Then there's always the clan (tribal) politics, and the inability of clan and warlord groups to compromise to form a united government. Not enough Somali leaders have accepted the fact that the old ways just are not working. Then again, many Somalis have a different concept of peace and prosperity. In times past, the losers in these tribal wars would all die or be absorbed into the victorious tribe. But these days you have international relief efforts. So millions of Somalis are surviving on foreign aid. This refugee community produces angrier young men, ready to take up the gun and go get some tribal justice, or just get rich. Somalis prove troublesome wherever they end up and, for the neighbors in Africa, Somalia has long been a major menace and source of trouble. So it's not surprising that in Somalia the biggest threat is other Somalis.

The many recent al Shabaab car bomb attacks in Mogadishu are, in part, an effort to cripple the government security forces by going after the leadership and intimidating the security forces in the national capital. Key military and political leaders live in Mogadishu, often in major hotels, which have some of the best security in the country (because foreigners stay there.) Al Shabaab is concentrating on Somali intelligence experts because those Somalis are paying a lot of attention to al Shabaab operations, locations and leaders. So far this year American airstrikes (usually with armed UAVs) have killed 280, all but a few of them al Shabaab. In 2018 these airstrikes killed 326 but that included about 200 ISIL (Islamic State in Iraq and the Levant) members. This year the primary target for an increased number of attacks is still al Shabaab and it is hurting. At the current rate, al Shabaab could lose a thousand men to airstrikes this year.

It’s not just the attacks but their accuracy. Too many key al Shabaab targets (meetings of leaders, large concentrations of al Shabaab gunmen) are getting hit with demoralizing effect. Worse, the Americans have already demonstrated that they can do major damage to an Islamic terror group they concentrate on. Since early 2018 American UAV operations in Somalia have concentrated on the 4,000 or so local al Shabaab Islamic members. In late 2018 this led to speculation that the United States would halt UAV operations in Somalia because the U.S. was pulling troops out of overseas battle zones where American troops were not essential. Somalia was not subject to this new policy because few American troops are stationed inside Somalia and those that are there are either part of an international military training effort for the new Somali army or intelligence specialists working with the CIA. For a long time, the main purpose of the UAV operations in Somalia (including Puntland and Somaliland) was to deal with international Islamic terrorists like ISIL or al Qaeda (which al Shabaab technically belongs to). From 2015 to 2017 the main target of American UAV operations in Somalia was ISIL but American advisors in Somalia made a strong case that more American UAV action (surveillance and missile attacks) could cripple al Shabaab the way it did ISIL. The UAV effort does not depend on any American troops in Somalia and is operated out of a joint (U.S.-French) special operations base in neighboring Djibouti (which is not a combat zone). In other words, it was low risk but with a potential high payoff.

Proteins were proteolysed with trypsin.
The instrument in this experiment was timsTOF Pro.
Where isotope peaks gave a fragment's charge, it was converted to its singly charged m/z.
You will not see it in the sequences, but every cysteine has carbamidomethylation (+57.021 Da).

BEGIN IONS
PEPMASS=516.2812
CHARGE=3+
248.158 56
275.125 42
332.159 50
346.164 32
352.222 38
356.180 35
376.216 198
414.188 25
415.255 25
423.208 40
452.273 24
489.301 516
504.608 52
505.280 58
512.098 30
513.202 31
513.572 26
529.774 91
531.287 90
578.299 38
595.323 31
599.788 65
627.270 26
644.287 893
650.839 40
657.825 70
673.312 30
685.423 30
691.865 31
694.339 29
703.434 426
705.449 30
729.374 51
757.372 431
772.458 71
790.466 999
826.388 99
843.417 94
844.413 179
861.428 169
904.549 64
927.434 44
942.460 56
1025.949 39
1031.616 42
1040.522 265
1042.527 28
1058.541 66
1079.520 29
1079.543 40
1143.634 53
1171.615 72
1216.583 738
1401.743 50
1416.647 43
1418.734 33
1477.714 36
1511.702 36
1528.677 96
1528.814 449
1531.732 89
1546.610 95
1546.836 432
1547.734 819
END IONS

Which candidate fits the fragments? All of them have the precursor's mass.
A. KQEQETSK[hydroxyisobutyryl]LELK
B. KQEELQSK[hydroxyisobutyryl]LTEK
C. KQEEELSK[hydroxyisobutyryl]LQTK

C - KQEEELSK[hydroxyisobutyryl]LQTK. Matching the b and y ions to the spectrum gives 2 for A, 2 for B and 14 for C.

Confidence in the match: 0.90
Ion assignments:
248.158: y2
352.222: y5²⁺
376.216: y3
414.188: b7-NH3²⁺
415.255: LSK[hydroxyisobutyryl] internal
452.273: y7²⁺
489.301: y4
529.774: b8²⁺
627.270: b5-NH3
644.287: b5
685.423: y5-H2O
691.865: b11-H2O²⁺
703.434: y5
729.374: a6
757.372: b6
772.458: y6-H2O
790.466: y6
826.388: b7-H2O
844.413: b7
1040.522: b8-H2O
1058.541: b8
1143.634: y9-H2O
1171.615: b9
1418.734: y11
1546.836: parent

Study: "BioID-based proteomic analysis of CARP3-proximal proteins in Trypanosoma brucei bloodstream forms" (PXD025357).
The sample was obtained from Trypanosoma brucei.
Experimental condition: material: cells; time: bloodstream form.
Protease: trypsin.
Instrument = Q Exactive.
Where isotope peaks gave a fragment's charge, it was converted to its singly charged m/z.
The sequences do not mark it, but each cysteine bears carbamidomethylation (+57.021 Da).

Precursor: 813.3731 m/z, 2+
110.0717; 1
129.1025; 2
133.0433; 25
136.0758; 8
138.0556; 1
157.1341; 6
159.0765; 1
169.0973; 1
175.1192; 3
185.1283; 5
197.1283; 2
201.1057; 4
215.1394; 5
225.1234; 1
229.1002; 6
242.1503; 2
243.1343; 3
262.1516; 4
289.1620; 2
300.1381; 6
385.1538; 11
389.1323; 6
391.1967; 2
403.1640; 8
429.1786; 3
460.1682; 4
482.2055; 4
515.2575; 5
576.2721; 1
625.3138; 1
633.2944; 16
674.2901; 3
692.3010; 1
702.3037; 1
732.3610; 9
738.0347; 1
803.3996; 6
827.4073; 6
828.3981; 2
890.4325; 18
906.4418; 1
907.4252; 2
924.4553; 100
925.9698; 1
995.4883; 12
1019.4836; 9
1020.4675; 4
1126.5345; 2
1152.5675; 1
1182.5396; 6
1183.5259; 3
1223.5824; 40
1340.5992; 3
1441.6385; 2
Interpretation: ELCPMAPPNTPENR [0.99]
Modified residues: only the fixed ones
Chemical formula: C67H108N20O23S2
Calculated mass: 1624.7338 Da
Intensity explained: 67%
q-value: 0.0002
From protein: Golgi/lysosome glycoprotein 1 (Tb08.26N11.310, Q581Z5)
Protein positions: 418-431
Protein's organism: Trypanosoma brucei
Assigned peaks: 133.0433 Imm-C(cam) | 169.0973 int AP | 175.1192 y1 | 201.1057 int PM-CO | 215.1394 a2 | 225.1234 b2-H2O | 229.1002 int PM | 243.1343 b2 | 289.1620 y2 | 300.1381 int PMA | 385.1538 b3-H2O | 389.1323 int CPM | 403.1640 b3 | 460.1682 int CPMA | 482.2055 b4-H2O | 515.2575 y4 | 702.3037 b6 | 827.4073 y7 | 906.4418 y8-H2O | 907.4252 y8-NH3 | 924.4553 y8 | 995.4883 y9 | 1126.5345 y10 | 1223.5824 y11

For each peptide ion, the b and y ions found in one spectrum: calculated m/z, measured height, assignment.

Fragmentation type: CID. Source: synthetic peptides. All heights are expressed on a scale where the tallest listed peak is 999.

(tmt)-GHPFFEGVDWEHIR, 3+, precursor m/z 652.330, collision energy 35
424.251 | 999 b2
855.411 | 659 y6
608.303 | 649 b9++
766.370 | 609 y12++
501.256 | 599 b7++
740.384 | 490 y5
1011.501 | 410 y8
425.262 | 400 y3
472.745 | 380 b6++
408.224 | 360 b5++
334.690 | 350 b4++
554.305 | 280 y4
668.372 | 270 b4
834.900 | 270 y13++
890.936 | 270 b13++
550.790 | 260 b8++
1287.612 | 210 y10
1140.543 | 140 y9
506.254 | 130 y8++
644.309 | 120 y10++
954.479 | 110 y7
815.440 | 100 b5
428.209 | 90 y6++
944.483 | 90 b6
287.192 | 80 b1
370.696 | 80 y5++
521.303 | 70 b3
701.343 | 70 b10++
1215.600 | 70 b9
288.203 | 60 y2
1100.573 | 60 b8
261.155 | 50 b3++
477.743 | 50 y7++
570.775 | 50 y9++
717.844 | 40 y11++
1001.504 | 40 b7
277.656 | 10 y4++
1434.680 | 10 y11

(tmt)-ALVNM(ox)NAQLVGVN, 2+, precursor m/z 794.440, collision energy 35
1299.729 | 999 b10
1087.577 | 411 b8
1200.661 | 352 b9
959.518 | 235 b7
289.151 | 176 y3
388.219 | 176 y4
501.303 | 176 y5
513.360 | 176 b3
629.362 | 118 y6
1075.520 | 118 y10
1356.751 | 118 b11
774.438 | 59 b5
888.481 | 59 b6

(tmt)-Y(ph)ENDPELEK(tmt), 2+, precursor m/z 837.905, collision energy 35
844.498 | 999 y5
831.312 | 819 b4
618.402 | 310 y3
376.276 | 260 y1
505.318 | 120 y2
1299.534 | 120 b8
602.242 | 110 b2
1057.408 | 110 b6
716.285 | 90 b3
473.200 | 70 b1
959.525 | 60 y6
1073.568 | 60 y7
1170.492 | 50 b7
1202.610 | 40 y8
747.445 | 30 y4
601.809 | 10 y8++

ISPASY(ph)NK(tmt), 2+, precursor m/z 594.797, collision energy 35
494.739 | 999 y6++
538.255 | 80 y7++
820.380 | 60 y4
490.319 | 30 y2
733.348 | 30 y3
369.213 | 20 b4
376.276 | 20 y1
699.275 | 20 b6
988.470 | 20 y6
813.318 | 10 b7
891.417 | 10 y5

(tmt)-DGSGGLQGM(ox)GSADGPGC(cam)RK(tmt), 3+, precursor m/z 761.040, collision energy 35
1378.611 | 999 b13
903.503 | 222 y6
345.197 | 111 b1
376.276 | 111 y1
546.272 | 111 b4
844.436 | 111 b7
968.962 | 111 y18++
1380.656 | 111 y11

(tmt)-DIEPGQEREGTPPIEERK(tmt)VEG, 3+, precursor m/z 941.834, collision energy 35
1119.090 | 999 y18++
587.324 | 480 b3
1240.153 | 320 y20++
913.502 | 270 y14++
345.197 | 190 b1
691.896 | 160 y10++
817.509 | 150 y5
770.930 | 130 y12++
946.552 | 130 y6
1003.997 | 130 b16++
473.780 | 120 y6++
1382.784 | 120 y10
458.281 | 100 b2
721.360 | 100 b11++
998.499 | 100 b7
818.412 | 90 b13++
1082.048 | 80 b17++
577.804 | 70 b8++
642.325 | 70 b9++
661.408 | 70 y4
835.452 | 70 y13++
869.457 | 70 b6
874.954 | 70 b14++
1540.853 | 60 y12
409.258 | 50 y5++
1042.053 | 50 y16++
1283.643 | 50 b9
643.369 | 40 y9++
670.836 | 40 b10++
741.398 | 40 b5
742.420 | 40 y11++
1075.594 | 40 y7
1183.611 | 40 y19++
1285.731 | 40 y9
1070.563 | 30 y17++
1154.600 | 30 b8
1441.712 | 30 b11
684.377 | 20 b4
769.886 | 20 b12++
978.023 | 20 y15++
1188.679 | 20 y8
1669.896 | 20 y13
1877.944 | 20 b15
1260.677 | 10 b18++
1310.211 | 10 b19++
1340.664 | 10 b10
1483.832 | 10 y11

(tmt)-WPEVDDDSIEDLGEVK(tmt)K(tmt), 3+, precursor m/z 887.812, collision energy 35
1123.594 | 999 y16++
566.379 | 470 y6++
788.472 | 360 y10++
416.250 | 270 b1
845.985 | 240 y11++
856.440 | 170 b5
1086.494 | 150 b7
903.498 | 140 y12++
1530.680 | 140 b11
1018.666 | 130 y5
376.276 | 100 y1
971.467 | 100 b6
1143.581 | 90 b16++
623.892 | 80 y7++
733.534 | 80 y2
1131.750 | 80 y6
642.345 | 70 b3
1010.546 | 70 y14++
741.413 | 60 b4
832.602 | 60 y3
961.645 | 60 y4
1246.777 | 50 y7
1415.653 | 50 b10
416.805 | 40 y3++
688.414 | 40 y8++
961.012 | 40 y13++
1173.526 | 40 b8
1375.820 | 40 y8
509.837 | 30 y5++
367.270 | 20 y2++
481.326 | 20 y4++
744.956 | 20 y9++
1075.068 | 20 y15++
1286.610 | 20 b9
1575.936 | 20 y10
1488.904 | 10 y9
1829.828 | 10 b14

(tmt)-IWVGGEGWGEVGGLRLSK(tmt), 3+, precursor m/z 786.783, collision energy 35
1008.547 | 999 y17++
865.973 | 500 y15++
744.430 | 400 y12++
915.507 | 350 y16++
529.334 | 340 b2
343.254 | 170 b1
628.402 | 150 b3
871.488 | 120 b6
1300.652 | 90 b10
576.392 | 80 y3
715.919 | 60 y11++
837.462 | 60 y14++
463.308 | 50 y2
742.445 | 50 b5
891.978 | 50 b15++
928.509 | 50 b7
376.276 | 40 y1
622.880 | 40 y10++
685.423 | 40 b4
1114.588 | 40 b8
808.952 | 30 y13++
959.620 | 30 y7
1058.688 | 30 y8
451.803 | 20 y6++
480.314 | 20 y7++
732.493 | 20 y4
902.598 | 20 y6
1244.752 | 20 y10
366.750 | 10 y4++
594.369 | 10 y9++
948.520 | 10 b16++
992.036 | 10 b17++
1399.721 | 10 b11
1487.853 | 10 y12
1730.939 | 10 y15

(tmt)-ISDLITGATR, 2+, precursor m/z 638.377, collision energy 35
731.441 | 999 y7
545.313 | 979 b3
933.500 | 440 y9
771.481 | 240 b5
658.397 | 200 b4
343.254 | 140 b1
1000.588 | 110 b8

April 26, 2019: In the north (Puntland), an American UAV used missiles to kill three ISIL men.

April 23, 2019: In the southwest (Gedo), two senior al Shabaab officials surrendered to the government.

April 19, 2019: In the north, pirates captured a Yemeni dhow off the coast. The anti-piracy patrol eventually learned of it and after five days captured the five pirates responsible and freed the dhow and its crew. During those five days, the pirates used the captured dhow to attack ships far offshore. This is how the anti-piracy patrol learned of the captured dhow and its conversion into a high seas pirate mothership. Even far from shore (beyond where pirate speedboats launched from land, not a mothership) foreign commercial ships are still alert to the pirate threat and that is why in the few days before the anti-piracy patrol caught up with them, the pirate attacks on three ships failed and simply made it easier for the anti-piracy patrol warships to catch up with them.

In Mogadishu, an al Shabaab car bomb went off killing four people and wounding five.